Now if you are found to be HIV positive on a rapid test, you do need a repeat or confirmation test of another type. There are other, more standard tests that actually involve a blood draw through the vein, and these can test for the HIV virus or HIV RNA.
They can also test for the HIV antigen or the antibody to HIV. These test results usually will come back within a few days. There are even home HIV tests that are available, and these tests can also either use a finger stick or a pinprick or they can use oral secretions as well. There are anonymous tests as well.
There are all kinds of options, so there's no reason that you should be infected with HIV and not know it, and the earlier that you find out, the better, because the earlier the diagnosis of HIV, the more effective the treatment, the more likely you are to have a long life with a strong immune system. Don't sit in the dark, don't be in denial. Go out and get tested.
How do you prevent getting HIV?
Well, the best way to prevent is not to engage in high-risk behavior. If you're having sex, make sure you are using a latex or polyurethane condom. Make sure that you aren't sharing drug needles or sharing drug paraphernalia.
If you are a healthcare provider, use all safety precautions when dealing with body fluids or when dealing with blood. Another wonderful way to prevent HIV is by taking preventive medication, something called PrEP, pre-exposure prophylaxis.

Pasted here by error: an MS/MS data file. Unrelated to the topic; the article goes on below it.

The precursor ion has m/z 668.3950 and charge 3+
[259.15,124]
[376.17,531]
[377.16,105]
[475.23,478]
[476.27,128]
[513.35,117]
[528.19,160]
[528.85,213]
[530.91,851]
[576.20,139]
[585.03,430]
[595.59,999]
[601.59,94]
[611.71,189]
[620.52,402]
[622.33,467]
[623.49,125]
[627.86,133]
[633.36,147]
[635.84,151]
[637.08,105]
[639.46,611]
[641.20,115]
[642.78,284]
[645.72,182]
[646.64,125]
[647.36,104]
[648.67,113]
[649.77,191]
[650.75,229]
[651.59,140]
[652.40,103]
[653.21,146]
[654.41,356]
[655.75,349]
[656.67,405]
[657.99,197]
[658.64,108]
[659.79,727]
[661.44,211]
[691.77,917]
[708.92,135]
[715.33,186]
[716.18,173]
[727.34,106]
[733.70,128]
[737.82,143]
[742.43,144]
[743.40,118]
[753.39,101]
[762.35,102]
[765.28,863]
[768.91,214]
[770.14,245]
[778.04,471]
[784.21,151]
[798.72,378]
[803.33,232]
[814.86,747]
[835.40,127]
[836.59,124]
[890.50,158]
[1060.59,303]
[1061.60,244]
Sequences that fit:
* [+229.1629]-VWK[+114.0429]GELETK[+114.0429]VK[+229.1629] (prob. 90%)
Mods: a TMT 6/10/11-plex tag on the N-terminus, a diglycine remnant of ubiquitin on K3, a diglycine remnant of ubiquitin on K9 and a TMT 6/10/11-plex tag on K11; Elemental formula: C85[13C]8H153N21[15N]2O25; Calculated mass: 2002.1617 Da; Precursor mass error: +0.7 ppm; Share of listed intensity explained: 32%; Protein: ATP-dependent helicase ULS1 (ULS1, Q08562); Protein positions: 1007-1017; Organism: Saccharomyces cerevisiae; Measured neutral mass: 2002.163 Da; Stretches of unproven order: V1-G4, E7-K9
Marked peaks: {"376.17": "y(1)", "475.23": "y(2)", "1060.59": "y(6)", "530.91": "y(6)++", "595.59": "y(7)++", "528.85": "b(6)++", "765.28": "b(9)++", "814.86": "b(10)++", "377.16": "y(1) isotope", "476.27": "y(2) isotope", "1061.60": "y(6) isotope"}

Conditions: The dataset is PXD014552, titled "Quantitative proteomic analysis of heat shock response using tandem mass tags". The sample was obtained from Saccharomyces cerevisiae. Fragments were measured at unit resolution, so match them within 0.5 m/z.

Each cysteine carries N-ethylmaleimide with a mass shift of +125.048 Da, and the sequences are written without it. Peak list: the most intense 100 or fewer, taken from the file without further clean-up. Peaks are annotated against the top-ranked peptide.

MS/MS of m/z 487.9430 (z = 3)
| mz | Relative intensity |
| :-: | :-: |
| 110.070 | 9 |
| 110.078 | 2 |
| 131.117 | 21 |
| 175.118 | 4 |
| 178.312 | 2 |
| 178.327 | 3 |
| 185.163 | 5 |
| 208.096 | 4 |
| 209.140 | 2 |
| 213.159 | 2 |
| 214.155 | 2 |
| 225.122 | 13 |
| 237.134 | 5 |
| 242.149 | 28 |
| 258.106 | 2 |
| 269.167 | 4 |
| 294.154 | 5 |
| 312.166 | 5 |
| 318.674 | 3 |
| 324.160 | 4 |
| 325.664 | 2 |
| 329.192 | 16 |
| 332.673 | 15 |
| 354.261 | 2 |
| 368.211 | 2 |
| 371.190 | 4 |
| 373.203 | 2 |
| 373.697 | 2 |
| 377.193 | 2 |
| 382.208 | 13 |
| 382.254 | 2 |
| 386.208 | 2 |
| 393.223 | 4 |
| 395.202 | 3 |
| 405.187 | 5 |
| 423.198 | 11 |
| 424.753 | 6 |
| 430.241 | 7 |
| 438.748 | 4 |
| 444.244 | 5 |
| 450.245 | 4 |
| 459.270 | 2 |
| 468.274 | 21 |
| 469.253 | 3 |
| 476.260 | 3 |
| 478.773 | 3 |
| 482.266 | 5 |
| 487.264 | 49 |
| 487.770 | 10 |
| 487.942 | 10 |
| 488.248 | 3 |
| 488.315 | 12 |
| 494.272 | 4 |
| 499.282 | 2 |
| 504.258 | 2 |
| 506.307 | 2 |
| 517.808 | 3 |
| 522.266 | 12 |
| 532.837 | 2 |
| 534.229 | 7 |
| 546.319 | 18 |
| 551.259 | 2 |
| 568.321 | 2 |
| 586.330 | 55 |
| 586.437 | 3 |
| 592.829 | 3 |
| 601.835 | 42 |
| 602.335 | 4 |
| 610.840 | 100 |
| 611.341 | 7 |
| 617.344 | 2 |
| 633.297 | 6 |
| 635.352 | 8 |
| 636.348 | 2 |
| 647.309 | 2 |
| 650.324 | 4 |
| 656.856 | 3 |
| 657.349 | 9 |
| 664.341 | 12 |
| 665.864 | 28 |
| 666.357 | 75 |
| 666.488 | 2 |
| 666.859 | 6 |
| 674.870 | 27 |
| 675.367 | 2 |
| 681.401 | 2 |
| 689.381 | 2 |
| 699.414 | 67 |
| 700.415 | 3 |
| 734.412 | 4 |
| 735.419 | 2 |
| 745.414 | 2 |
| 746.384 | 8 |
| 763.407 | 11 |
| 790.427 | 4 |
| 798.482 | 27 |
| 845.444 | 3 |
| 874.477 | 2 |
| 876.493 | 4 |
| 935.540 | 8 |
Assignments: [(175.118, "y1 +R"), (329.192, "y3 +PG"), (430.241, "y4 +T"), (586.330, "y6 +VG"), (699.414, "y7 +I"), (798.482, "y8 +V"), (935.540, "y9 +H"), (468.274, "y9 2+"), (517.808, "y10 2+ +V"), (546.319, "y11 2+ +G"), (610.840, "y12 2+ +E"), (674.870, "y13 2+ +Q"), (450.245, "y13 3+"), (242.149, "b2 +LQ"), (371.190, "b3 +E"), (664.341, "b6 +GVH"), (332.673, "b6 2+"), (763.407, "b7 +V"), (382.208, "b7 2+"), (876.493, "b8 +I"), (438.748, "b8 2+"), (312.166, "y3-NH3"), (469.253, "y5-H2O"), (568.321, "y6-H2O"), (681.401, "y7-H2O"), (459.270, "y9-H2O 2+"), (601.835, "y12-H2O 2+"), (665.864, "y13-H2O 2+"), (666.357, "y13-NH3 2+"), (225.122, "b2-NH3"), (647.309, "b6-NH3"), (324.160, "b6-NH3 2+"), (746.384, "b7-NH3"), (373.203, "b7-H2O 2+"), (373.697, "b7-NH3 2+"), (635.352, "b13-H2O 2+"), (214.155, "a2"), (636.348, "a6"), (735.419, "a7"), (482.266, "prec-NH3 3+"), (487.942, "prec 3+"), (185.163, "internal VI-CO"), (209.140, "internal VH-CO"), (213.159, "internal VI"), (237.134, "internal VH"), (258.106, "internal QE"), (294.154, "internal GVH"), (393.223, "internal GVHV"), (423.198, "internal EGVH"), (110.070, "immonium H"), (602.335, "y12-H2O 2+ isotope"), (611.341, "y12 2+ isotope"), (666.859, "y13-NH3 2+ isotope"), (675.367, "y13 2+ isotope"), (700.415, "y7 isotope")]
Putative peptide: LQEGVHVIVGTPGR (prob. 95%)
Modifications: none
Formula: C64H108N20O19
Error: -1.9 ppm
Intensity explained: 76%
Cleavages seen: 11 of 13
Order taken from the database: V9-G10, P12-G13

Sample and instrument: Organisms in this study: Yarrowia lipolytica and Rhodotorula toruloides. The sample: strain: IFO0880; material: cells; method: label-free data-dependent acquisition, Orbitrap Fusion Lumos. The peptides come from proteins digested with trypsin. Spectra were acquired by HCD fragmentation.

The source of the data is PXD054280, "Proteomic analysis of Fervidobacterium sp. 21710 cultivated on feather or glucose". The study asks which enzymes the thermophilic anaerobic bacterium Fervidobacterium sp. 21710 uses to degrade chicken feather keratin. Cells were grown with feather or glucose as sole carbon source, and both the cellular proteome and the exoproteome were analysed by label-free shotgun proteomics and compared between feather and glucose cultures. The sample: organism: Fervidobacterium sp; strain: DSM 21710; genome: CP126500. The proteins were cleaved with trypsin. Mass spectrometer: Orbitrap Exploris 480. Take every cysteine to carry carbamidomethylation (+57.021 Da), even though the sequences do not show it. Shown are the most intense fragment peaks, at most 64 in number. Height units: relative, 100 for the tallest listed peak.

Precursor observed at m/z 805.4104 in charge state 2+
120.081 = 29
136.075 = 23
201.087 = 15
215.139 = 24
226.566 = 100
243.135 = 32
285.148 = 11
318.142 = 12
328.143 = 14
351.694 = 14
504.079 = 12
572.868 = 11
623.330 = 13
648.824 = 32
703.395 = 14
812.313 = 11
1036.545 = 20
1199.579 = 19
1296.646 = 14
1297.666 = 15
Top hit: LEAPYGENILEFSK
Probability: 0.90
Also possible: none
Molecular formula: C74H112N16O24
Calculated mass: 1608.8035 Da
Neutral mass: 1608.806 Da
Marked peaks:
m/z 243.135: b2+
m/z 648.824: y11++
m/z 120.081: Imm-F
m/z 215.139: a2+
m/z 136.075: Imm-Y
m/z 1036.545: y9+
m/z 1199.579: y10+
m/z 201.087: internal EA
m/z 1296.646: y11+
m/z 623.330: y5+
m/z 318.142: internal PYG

The pre-exposure prophylaxis, or PrEP, is actually an anti-HIV medication that is taken by people who have not been infected with HIV, and it is evidence-based that PrEP can decrease HIV transmission by more than 90%.
If indeed, you are HIV positive, there are many, many effective treatments and anti-retroviral medications. These medications have gotten better and better over the decades where they have fewer side effects and they're more effective in fighting HIV.
If you take these medications, you can have a normal lifespan. You can suppress the HIV virus to the point where it's undetectable. You can have a strong immune system and you can have a healthy life. So, if you think that you have been exposed to HIV, again, don't be in denial. Get tested and get treated.
Conclusion: HIV and AIDS overview
This concludes my overview of HIV myths, symptoms, signs and treatment.If you are someone who is living with HIV, please comment down below, be an encouragement to someone else. Please, help teach us something.
Remember, practice safe behavior. No matter how high of a pressure situation you're in, always try to be wise and make sure you use a condom, you make wise choices. And if, indeed, you have been exposed to HIV, face it head-on, look for support groups.
Consult your physician. Be honest with your physician. HIV is everywhere. There's no face to it. You can't just stereotype people. I guarantee you sit by people with HIV on the bus, you ride in the airplane with them. You hug them, you see them at church. HIV is here, but we are fighting to eradicate it. Please take care of yourself. Do your best to live your healthiest, happiest life.